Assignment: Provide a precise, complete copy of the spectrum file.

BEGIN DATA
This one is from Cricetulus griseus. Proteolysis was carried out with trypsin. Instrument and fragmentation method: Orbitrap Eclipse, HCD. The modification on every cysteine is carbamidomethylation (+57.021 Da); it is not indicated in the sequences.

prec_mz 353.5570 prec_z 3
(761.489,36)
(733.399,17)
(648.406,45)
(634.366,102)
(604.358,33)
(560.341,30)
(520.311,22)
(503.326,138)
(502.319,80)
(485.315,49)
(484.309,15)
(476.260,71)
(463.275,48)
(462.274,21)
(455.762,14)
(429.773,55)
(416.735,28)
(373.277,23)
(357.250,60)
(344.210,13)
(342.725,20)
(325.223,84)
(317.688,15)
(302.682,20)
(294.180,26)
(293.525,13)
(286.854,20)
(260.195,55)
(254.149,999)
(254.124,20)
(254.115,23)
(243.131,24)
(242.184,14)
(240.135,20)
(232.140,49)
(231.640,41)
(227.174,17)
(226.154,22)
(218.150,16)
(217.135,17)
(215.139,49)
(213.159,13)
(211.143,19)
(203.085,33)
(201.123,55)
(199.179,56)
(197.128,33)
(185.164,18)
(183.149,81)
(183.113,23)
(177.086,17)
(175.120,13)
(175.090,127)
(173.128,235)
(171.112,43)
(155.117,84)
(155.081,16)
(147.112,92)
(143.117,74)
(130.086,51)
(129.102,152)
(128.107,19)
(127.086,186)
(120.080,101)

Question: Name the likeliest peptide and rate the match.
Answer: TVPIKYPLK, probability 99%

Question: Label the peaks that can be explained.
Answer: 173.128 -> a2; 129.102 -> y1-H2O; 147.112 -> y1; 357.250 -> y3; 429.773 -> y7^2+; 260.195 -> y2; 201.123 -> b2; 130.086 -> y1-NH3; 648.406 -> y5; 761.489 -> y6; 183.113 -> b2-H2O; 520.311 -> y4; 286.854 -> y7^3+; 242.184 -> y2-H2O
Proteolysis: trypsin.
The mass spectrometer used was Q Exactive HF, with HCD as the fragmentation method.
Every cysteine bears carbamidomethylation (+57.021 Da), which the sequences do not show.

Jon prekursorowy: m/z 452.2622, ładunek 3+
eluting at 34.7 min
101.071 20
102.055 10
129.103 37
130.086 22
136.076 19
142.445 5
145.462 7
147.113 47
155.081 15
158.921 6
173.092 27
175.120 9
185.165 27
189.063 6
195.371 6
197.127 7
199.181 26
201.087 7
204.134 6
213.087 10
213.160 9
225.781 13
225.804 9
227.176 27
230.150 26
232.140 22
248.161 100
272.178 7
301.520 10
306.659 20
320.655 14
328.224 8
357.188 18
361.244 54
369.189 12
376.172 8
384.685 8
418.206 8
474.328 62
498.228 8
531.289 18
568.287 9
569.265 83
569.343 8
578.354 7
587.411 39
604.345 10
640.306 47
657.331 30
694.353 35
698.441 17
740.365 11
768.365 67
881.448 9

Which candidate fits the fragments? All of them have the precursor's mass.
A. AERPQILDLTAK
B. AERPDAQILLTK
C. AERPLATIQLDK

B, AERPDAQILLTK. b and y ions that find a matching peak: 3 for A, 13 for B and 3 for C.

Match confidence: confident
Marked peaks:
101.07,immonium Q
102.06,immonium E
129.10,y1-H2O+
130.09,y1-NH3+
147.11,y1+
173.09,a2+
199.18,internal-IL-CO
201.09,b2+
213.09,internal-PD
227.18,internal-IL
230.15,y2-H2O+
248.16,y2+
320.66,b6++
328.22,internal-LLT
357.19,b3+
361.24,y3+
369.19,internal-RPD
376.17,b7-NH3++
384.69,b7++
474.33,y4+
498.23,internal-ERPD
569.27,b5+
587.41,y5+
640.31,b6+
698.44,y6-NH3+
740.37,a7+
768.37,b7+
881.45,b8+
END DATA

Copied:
This one is from Cricetulus griseus. Proteolysis was carried out with trypsin. Instrument and fragmentation method: Orbitrap Eclipse, HCD. The modification on every cysteine is carbamidomethylation (+57.021 Da); it is not indicated in the sequences.

prec_mz 353.5570 prec_z 3
(761.489,36)
(733.399,17)
(648.406,45)
(634.366,102)
(604.358,33)
(560.341,30)
(520.311,22)
(503.326,138)
(502.319,80)
(485.315,49)
(484.309,15)
(476.260,71)
(463.275,48)
(462.274,21)
(455.762,14)
(429.773,55)
(416.735,28)
(373.277,23)
(357.250,60)
(344.210,13)
(342.725,20)
(325.223,84)
(317.688,15)
(302.682,20)
(294.180,26)
(293.525,13)
(286.854,20)
(260.195,55)
(254.149,999)
(254.124,20)
(254.115,23)
(243.131,24)
(242.184,14)
(240.135,20)
(232.140,49)
(231.640,41)
(227.174,17)
(226.154,22)
(218.150,16)
(217.135,17)
(215.139,49)
(213.159,13)
(211.143,19)
(203.085,33)
(201.123,55)
(199.179,56)
(197.128,33)
(185.164,18)
(183.149,81)
(183.113,23)
(177.086,17)
(175.120,13)
(175.090,127)
(173.128,235)
(171.112,43)
(155.117,84)
(155.081,16)
(147.112,92)
(143.117,74)
(130.086,51)
(129.102,152)
(128.107,19)
(127.086,186)
(120.080,101)

Question: Name the likeliest peptide and rate the match.
Answer: TVPIKYPLK, probability 99%

Question: Label the peaks that can be explained.
Answer: 173.128 -> a2; 129.102 -> y1-H2O; 147.112 -> y1; 357.250 -> y3; 429.773 -> y7^2+; 260.195 -> y2; 201.123 -> b2; 130.086 -> y1-NH3; 648.406 -> y5; 761.489 -> y6; 183.113 -> b2-H2O; 520.311 -> y4; 286.854 -> y7^3+; 242.184 -> y2-H2O
Proteolysis: trypsin.
The mass spectrometer used was Q Exactive HF, with HCD as the fragmentation method.
Every cysteine bears carbamidomethylation (+57.021 Da), which the sequences do not show.

Jon prekursorowy: m/z 452.2622, ładunek 3+
eluting at 34.7 min
101.071 20
102.055 10
129.103 37
130.086 22
136.076 19
142.445 5
145.462 7
147.113 47
155.081 15
158.921 6
173.092 27
175.120 9
185.165 27
189.063 6
195.371 6
197.127 7
199.181 26
201.087 7
204.134 6
213.087 10
213.160 9
225.781 13
225.804 9
227.176 27
230.150 26
232.140 22
248.161 100
272.178 7
301.520 10
306.659 20
320.655 14
328.224 8
357.188 18
361.244 54
369.189 12
376.172 8
384.685 8
418.206 8
474.328 62
498.228 8
531.289 18
568.287 9
569.265 83
569.343 8
578.354 7
587.411 39
604.345 10
640.306 47
657.331 30
694.353 35
698.441 17
740.365 11
768.365 67
881.448 9

Which candidate fits the fragments? All of them have the precursor's mass.
A. AERPQILDLTAK
B. AERPDAQILLTK
C. AERPLATIQLDK

B, AERPDAQILLTK. b and y ions that find a matching peak: 3 for A, 13 for B and 3 for C.

Match confidence: confident
Marked peaks:
101.07,immonium Q
102.06,immonium E
129.10,y1-H2O+
130.09,y1-NH3+
147.11,y1+
173.09,a2+
199.18,internal-IL-CO
201.09,b2+
213.09,internal-PD
227.18,internal-IL
230.15,y2-H2O+
248.16,y2+
320.66,b6++
328.22,internal-LLT
357.19,b3+
361.24,y3+
369.19,internal-RPD
376.17,b7-NH3++
384.69,b7++
474.33,y4+
498.23,internal-ERPD
569.27,b5+
587.41,y5+
640.31,b6+
698.44,y6-NH3+
740.37,a7+
768.37,b7+
881.45,b8+